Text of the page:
Another of Thomas Hardy’s novels set in his imaginary realm of Wessex is The Mayor of Casterbridge. In 1886, Hardy released the novel. The novel is about a young man who sells his daughter and wife while inebriated. However, he eventually sees his error and suffers with the remorse till he locates them. The novel is widely acclaimed by ordinary readers worldwide.
Thomas Hardy wrote The Mayor of Casterbridge in 1886. It is set in Hardy’s fictional town of Casterbridge, which is located in the Wessex county. Thomas Hardy began writing the novel in 1884 and completed it in 1885, stating that the events occurred “before the nineteenth century had reached one-third of its length.”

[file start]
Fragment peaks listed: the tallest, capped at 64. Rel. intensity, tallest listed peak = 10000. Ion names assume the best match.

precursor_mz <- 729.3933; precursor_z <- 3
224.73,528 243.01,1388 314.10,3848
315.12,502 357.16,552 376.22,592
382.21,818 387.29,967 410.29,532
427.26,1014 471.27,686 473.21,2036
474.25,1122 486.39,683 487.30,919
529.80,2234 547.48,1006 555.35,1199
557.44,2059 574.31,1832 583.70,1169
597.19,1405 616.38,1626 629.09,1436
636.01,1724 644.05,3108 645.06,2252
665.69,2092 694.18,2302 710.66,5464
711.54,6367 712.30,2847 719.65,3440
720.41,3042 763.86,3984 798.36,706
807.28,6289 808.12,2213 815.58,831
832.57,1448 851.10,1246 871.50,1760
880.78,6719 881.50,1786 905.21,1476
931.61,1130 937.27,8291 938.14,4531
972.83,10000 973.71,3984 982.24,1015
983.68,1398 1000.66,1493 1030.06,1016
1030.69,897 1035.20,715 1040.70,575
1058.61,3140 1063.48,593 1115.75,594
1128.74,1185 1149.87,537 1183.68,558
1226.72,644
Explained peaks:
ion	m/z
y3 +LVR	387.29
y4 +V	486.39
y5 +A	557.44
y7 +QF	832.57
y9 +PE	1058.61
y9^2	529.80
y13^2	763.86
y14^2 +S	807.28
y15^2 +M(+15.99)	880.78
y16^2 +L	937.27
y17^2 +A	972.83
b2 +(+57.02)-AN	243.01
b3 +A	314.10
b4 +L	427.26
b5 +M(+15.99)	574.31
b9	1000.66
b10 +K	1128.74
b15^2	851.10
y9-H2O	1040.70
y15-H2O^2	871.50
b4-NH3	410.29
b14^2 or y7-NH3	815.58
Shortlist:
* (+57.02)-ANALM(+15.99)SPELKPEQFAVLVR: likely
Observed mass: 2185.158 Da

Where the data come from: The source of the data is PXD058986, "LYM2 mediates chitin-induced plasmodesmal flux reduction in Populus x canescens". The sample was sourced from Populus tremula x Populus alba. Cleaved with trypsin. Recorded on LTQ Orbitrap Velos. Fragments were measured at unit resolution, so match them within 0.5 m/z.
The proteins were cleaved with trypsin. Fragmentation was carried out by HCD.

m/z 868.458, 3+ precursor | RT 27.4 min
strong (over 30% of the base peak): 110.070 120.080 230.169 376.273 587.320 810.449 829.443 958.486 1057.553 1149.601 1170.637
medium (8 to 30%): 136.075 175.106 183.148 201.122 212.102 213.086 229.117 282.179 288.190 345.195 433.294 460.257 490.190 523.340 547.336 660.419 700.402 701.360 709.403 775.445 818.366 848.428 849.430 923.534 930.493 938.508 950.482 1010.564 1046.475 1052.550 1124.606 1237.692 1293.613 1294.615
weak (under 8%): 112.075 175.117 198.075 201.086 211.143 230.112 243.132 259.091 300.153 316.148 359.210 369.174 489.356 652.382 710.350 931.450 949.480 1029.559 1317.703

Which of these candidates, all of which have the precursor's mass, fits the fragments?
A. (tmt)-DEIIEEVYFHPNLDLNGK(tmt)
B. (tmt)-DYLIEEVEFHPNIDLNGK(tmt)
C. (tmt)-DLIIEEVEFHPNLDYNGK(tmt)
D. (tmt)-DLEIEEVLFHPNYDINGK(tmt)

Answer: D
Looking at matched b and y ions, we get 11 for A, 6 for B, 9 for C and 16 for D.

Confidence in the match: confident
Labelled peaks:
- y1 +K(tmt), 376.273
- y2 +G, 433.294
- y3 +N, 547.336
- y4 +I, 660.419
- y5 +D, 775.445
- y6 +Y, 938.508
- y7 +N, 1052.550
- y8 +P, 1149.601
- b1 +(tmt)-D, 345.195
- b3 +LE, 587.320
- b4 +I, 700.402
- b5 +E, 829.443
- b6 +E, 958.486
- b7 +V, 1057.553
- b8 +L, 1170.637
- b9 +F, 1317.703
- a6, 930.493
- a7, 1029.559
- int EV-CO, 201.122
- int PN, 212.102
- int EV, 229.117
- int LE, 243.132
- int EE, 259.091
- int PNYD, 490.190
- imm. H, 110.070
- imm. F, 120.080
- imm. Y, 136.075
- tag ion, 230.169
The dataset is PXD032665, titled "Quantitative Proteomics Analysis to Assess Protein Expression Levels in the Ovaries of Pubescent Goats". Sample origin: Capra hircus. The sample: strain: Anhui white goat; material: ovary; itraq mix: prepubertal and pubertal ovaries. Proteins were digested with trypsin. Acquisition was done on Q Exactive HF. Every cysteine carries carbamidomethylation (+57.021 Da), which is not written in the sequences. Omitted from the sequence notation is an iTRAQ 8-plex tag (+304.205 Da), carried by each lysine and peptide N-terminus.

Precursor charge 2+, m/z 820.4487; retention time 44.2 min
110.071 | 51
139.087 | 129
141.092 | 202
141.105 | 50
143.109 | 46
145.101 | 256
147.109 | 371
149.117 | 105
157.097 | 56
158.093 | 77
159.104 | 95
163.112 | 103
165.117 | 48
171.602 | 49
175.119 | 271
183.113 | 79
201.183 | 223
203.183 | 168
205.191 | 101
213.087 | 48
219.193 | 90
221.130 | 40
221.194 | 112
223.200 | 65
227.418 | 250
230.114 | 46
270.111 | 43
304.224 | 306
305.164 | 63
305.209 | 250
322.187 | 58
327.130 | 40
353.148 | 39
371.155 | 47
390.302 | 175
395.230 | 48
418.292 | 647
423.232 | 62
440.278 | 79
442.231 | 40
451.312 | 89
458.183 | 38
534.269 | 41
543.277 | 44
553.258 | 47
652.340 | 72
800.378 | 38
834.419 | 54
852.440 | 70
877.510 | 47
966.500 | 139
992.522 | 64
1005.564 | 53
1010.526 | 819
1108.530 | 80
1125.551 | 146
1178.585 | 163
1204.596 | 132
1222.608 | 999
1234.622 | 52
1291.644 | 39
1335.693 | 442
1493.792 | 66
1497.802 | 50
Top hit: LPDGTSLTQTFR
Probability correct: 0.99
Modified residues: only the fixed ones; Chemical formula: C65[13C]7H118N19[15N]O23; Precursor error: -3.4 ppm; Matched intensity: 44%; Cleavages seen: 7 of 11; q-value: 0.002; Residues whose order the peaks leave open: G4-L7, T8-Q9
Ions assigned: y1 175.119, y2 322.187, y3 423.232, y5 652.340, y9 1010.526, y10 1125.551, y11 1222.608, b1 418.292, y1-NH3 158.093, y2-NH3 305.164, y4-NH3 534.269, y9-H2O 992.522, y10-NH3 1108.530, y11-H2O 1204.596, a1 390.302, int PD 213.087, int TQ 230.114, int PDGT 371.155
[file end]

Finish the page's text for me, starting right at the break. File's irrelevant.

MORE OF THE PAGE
The narrative follows a young man named Michael Henchard as he becomes inebriated during a county fair in Casterbridge, Wessex, and quarrels with his wife, Susan. He resolves to sell his wife and daughter, Elizabeth-Jane, to a sailor in an outburst of rage. When he is sober, he realizes his error, but it is too late. As a result, he resolves to abstain from liquor for the next 21 years. Thus the story continues. Numerous adaptations of the work have been made into films and stage productions.
Author Thomas Hardy
Thomas Hardy was an English novelist and poet during the Victorian era. He was influenced by George Elliot, William Wordsworth, and Charles Dickens and consequently condemned the Victorian era, focusing mostly on rural society’s collapse.
The Mayor of Casterbridge Features
- It is set in the early nineteenth century and has an intriguing story.
- Among Thomas Hardy’s most widely read works worldwide.
- Thomas Hardy’s story likewise takes place in the mythical county of Wessex.